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See also: Knacker and knäcker



From Old Norse hnak (saddle) (whence Icelandic hnakkur (saddle)), hur (horse) — the profession of saddlemaker.



knacker (plural knackers)

  1. One who makes knickknacks, toys, etc.
    (Can we find and add a quotation of Mortimer to this entry?)
  2. One of two or more pieces of bone or wood held loosely between the fingers, and struck together by moving the hand; a clapper.
    (Can we find and add a quotation of Halliwell to this entry?)
  3. A harness maker.
  4. One who slaughters and (especially) renders worn-out livestock (especially horses) and sells their flesh, bones and hides.
    • 1933, George Orwell, Down and Out in Paris and London, Ch. XXII, Harvest / Harcourt paperback edition, pg. 117-118,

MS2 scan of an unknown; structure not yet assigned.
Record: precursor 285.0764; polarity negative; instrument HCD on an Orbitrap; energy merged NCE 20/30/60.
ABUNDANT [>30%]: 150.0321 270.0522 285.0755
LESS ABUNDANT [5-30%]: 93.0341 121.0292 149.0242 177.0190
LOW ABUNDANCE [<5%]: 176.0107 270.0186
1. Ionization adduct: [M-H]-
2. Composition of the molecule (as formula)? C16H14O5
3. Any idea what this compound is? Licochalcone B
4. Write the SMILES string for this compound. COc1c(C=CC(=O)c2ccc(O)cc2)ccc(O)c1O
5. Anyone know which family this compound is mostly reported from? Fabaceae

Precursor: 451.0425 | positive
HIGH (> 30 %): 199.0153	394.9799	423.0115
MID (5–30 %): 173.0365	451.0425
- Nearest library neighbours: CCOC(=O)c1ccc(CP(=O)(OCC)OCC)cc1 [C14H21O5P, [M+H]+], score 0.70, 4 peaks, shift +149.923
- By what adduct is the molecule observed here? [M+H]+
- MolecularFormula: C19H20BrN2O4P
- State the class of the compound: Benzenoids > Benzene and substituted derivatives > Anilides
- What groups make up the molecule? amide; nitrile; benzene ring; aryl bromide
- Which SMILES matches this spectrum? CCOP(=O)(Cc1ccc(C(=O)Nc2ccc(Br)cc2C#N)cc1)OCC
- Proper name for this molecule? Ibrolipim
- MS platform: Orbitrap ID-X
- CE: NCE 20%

After a few years even the whip loses its virtue, and the pony goes to the knacker
  5. One who dismantles old ships, houses etc., and sells their components.
  6. (Ireland, Britain, offensive) A member of the Travelling Community; a Gypsy.
  7. (Ireland, offensive, slang) A person of lower social class; a chav, skanger or scobe.
  8. (Britain, dialectal, obsolete) A collier's horse.

Derived terms[edit]


The translations below need to be checked and inserted above into the appropriate translation tables, removing any numbers. Numbers do not necessarily match those in definitions. See instructions at Wiktionary:Entry layout#Translations.


knacker (third-person singular simple present knackers, present participle knackering, simple past and past participle knackered)

  1. (slang) To tire out, exhaust.
    Carrying that giant statue up those stairs knackered me out
  2. (slang) To reprimand.
    Digital giants Dstv and Vision Group’s Bukedde Television didn’t go untouched with the former lashed for laxities in re-connection especially in cases where a subscriber renewed their subscription by Mobile Money, while the latter got knackered for promoting witchcraft and witch doctors. ( )